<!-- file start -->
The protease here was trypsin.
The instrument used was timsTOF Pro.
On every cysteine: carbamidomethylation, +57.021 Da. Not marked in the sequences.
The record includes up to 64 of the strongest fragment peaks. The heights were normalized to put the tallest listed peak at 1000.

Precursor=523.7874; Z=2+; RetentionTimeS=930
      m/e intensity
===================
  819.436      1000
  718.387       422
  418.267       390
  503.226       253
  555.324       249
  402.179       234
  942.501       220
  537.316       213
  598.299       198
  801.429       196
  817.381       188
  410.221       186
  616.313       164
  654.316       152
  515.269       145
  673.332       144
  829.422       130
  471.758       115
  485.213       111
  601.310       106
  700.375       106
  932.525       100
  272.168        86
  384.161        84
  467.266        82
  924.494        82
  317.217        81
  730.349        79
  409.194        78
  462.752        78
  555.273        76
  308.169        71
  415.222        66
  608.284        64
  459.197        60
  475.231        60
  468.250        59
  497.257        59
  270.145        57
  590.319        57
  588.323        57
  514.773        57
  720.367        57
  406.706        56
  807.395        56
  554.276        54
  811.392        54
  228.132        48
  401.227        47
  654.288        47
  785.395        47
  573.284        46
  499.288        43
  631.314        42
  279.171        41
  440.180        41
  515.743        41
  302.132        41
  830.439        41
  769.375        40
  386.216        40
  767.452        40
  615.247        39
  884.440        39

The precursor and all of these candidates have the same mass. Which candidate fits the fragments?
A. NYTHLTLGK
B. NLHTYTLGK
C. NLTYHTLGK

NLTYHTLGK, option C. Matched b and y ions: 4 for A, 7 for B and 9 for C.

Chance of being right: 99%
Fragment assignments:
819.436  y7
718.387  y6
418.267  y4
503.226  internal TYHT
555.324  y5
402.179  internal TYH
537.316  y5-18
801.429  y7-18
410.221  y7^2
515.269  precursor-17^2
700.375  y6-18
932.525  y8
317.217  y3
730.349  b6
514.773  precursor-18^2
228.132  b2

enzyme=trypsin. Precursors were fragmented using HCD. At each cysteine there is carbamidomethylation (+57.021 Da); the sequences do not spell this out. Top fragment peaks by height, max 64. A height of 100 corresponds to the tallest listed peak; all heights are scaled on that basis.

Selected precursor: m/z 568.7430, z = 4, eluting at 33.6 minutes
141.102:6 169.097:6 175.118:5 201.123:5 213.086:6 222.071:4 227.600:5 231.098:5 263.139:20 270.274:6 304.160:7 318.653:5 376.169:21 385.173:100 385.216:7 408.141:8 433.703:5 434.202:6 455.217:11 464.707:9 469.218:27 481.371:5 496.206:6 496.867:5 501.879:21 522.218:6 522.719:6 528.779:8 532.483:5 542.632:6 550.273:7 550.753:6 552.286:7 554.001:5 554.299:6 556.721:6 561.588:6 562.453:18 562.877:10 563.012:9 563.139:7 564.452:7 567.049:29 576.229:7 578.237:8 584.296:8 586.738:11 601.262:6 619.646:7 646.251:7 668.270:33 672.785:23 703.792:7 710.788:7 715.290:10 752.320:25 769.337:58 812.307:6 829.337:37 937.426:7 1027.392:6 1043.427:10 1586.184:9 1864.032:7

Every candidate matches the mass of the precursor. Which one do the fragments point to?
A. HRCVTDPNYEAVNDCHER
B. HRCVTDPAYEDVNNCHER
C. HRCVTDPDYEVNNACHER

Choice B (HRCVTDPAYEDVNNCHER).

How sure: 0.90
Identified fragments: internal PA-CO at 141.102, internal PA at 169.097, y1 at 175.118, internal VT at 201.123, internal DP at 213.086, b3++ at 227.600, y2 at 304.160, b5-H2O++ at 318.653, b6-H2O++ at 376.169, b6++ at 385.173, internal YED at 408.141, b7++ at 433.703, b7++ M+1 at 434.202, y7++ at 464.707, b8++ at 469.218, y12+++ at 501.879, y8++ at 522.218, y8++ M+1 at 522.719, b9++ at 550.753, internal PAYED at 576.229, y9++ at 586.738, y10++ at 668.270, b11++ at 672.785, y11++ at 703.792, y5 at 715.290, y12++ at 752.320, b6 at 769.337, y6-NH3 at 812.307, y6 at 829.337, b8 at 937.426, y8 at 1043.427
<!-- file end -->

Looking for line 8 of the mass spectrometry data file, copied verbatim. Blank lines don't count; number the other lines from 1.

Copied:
  819.436      1000